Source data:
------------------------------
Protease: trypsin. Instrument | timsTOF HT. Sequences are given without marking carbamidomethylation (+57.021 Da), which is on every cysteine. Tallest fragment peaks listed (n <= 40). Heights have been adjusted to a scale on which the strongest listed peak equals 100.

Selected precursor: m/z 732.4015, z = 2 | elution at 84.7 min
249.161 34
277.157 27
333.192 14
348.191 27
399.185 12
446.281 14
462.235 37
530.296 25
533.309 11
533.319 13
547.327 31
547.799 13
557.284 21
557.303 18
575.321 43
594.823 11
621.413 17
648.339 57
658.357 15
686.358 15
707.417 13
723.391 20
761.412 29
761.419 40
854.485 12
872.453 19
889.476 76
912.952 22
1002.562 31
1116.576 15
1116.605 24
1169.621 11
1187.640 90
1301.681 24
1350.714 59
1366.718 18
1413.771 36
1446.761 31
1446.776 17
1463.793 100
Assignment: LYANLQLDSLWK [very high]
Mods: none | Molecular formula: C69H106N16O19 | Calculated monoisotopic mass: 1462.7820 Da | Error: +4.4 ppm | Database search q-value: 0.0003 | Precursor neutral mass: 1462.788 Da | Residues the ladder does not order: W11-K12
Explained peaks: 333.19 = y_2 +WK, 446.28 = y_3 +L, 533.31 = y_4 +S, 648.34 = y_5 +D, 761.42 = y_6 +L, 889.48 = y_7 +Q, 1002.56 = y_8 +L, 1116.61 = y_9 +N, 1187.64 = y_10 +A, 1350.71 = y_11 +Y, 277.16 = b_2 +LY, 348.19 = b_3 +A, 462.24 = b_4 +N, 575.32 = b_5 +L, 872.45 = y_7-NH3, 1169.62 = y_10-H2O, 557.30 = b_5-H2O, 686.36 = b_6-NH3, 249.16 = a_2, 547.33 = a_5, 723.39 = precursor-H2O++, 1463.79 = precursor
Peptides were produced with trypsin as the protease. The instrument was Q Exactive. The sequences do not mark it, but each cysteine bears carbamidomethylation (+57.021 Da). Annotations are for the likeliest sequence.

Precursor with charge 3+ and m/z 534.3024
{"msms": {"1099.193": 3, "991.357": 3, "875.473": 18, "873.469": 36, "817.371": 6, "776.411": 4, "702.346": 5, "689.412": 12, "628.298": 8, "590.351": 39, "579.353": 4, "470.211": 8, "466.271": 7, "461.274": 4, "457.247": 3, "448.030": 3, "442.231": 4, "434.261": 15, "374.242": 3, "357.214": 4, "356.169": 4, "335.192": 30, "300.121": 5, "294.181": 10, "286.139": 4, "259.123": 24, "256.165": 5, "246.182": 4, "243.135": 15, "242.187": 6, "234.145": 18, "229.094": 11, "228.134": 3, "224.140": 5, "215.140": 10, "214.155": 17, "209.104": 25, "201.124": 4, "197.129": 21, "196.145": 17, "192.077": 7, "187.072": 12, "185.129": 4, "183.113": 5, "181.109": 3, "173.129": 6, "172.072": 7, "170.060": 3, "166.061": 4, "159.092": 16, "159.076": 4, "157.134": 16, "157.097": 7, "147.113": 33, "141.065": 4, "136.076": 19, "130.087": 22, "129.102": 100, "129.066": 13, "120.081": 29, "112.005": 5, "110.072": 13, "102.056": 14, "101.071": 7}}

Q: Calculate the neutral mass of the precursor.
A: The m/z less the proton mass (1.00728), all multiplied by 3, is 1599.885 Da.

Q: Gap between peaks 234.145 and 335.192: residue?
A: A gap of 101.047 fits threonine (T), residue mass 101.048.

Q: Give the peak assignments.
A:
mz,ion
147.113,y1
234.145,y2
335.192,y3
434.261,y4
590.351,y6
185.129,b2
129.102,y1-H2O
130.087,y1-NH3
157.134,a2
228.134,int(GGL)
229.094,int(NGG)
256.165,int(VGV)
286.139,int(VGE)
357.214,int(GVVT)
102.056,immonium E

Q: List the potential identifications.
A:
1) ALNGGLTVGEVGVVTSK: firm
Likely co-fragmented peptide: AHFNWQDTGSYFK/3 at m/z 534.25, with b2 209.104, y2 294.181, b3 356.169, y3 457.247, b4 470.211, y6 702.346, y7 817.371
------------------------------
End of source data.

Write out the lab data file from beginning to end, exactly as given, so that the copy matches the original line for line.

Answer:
Protease: trypsin. Instrument | timsTOF HT. Sequences are given without marking carbamidomethylation (+57.021 Da), which is on every cysteine. Tallest fragment peaks listed (n <= 40). Heights have been adjusted to a scale on which the strongest listed peak equals 100.

Selected precursor: m/z 732.4015, z = 2 | elution at 84.7 min
249.161 34
277.157 27
333.192 14
348.191 27
399.185 12
446.281 14
462.235 37
530.296 25
533.309 11
533.319 13
547.327 31
547.799 13
557.284 21
557.303 18
575.321 43
594.823 11
621.413 17
648.339 57
658.357 15
686.358 15
707.417 13
723.391 20
761.412 29
761.419 40
854.485 12
872.453 19
889.476 76
912.952 22
1002.562 31
1116.576 15
1116.605 24
1169.621 11
1187.640 90
1301.681 24
1350.714 59
1366.718 18
1413.771 36
1446.761 31
1446.776 17
1463.793 100
Assignment: LYANLQLDSLWK [very high]
Mods: none | Molecular formula: C69H106N16O19 | Calculated monoisotopic mass: 1462.7820 Da | Error: +4.4 ppm | Database search q-value: 0.0003 | Precursor neutral mass: 1462.788 Da | Residues the ladder does not order: W11-K12
Explained peaks: 333.19 = y_2 +WK, 446.28 = y_3 +L, 533.31 = y_4 +S, 648.34 = y_5 +D, 761.42 = y_6 +L, 889.48 = y_7 +Q, 1002.56 = y_8 +L, 1116.61 = y_9 +N, 1187.64 = y_10 +A, 1350.71 = y_11 +Y, 277.16 = b_2 +LY, 348.19 = b_3 +A, 462.24 = b_4 +N, 575.32 = b_5 +L, 872.45 = y_7-NH3, 1169.62 = y_10-H2O, 557.30 = b_5-H2O, 686.36 = b_6-NH3, 249.16 = a_2, 547.33 = a_5, 723.39 = precursor-H2O++, 1463.79 = precursor
Peptides were produced with trypsin as the protease. The instrument was Q Exactive. The sequences do not mark it, but each cysteine bears carbamidomethylation (+57.021 Da). Annotations are for the likeliest sequence.

Precursor with charge 3+ and m/z 534.3024
{"msms": {"1099.193": 3, "991.357": 3, "875.473": 18, "873.469": 36, "817.371": 6, "776.411": 4, "702.346": 5, "689.412": 12, "628.298": 8, "590.351": 39, "579.353": 4, "470.211": 8, "466.271": 7, "461.274": 4, "457.247": 3, "448.030": 3, "442.231": 4, "434.261": 15, "374.242": 3, "357.214": 4, "356.169": 4, "335.192": 30, "300.121": 5, "294.181": 10, "286.139": 4, "259.123": 24, "256.165": 5, "246.182": 4, "243.135": 15, "242.187": 6, "234.145": 18, "229.094": 11, "228.134": 3, "224.140": 5, "215.140": 10, "214.155": 17, "209.104": 25, "201.124": 4, "197.129": 21, "196.145": 17, "192.077": 7, "187.072": 12, "185.129": 4, "183.113": 5, "181.109": 3, "173.129": 6, "172.072": 7, "170.060": 3, "166.061": 4, "159.092": 16, "159.076": 4, "157.134": 16, "157.097": 7, "147.113": 33, "141.065": 4, "136.076": 19, "130.087": 22, "129.102": 100, "129.066": 13, "120.081": 29, "112.005": 5, "110.072": 13, "102.056": 14, "101.071": 7}}

Q: Calculate the neutral mass of the precursor.
A: The m/z less the proton mass (1.00728), all multiplied by 3, is 1599.885 Da.

Q: Gap between peaks 234.145 and 335.192: residue?
A: A gap of 101.047 fits threonine (T), residue mass 101.048.

Q: Give the peak assignments.
A:
mz,ion
147.113,y1
234.145,y2
335.192,y3
434.261,y4
590.351,y6
185.129,b2
129.102,y1-H2O
130.087,y1-NH3
157.134,a2
228.134,int(GGL)
229.094,int(NGG)
256.165,int(VGV)
286.139,int(VGE)
357.214,int(GVVT)
102.056,immonium E

Q: List the potential identifications.
A:
1) ALNGGLTVGEVGVVTSK: firm
Likely co-fragmented peptide: AHFNWQDTGSYFK/3 at m/z 534.25, with b2 209.104, y2 294.181, b3 356.169, y3 457.247, b4 470.211, y6 702.346, y7 817.371